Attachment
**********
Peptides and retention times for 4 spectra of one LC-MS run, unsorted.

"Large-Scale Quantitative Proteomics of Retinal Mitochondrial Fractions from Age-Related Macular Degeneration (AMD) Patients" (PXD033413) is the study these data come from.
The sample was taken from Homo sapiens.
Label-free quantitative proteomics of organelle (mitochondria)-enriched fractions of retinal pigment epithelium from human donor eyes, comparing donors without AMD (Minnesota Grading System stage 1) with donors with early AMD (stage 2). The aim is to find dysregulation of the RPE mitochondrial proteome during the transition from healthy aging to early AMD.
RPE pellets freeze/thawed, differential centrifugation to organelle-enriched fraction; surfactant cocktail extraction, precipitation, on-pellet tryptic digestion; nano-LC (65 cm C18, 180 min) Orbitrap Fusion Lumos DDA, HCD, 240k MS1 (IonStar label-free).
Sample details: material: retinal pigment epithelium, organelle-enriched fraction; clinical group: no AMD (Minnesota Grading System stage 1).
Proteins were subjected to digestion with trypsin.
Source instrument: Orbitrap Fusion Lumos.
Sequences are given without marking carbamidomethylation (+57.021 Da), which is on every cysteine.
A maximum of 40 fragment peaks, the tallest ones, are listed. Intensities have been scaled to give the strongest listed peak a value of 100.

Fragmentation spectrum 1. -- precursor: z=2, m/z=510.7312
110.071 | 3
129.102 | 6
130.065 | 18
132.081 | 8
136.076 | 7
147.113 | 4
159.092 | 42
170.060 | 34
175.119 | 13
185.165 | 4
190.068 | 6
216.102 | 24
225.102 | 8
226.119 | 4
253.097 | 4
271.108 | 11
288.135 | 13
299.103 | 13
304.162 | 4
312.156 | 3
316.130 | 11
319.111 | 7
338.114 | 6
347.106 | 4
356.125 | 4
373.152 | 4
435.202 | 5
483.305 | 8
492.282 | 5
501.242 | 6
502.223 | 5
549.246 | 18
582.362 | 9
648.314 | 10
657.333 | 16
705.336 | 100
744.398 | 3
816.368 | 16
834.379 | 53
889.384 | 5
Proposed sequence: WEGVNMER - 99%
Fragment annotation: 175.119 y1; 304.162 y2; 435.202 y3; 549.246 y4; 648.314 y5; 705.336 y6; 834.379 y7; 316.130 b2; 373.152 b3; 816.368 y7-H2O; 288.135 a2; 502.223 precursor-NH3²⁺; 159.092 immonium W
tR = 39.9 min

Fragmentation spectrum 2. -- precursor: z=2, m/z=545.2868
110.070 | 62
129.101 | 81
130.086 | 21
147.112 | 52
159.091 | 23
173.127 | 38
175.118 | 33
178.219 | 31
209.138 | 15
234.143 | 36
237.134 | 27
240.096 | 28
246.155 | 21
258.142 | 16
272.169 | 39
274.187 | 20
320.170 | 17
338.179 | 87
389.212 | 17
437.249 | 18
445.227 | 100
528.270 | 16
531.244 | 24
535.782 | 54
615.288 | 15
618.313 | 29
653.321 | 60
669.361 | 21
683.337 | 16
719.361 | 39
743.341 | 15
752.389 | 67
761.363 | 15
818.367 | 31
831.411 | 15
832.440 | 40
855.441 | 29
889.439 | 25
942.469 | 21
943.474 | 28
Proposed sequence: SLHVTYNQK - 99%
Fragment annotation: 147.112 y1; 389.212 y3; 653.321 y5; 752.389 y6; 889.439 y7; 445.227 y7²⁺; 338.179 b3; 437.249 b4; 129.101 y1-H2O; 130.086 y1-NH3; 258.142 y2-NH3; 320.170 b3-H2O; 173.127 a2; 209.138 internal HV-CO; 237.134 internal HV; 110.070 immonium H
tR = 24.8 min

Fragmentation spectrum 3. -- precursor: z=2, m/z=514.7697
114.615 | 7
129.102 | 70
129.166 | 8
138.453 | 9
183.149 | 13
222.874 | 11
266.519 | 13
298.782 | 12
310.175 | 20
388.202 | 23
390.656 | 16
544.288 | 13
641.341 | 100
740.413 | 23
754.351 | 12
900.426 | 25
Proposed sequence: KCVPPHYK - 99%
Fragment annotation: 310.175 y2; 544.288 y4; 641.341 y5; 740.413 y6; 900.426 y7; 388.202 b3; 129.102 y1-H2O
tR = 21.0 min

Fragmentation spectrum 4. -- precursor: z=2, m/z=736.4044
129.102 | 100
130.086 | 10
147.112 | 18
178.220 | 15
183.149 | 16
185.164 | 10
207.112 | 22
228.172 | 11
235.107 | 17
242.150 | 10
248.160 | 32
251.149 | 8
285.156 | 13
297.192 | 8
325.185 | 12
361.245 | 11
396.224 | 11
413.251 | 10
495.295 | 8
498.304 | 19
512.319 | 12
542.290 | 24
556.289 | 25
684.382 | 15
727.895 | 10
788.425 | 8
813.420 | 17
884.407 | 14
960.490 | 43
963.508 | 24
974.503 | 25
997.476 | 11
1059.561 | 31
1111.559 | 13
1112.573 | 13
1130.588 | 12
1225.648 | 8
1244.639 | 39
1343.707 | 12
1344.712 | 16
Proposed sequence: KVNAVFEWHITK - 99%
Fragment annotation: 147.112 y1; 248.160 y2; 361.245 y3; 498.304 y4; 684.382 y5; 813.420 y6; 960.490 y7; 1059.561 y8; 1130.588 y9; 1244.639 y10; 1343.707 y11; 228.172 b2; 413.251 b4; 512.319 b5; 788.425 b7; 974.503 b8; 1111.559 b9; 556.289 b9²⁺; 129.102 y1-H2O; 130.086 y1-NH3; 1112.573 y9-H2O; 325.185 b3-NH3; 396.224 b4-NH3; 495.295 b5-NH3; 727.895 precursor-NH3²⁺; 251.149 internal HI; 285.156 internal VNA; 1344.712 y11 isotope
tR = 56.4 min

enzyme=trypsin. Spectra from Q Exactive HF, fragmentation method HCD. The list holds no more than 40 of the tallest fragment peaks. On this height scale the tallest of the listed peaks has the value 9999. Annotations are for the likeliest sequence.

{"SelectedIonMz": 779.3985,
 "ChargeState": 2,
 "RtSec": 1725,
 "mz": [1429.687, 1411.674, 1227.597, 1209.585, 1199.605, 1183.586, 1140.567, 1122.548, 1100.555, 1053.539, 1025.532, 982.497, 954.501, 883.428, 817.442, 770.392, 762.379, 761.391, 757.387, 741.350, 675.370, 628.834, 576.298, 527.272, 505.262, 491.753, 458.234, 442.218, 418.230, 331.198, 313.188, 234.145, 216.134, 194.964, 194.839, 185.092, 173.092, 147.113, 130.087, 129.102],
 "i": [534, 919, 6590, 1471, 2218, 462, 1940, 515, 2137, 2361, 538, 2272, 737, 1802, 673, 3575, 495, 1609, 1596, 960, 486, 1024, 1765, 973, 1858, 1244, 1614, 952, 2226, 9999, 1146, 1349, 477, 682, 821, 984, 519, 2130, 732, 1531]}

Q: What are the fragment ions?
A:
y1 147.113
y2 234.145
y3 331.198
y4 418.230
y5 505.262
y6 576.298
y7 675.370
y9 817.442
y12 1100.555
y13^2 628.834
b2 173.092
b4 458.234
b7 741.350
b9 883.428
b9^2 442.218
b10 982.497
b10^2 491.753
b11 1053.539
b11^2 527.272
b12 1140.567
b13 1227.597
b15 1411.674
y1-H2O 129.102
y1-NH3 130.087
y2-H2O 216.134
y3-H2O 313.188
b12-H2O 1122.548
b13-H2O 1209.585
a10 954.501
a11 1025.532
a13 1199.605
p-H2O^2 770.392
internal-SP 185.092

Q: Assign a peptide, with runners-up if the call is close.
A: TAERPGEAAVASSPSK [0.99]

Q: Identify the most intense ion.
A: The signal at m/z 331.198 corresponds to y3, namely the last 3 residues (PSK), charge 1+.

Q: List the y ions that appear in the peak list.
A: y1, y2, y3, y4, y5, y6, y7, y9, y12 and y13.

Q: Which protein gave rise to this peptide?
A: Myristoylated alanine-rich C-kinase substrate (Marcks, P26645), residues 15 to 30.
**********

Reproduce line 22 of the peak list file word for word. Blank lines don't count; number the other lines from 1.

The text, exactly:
190.068 | 6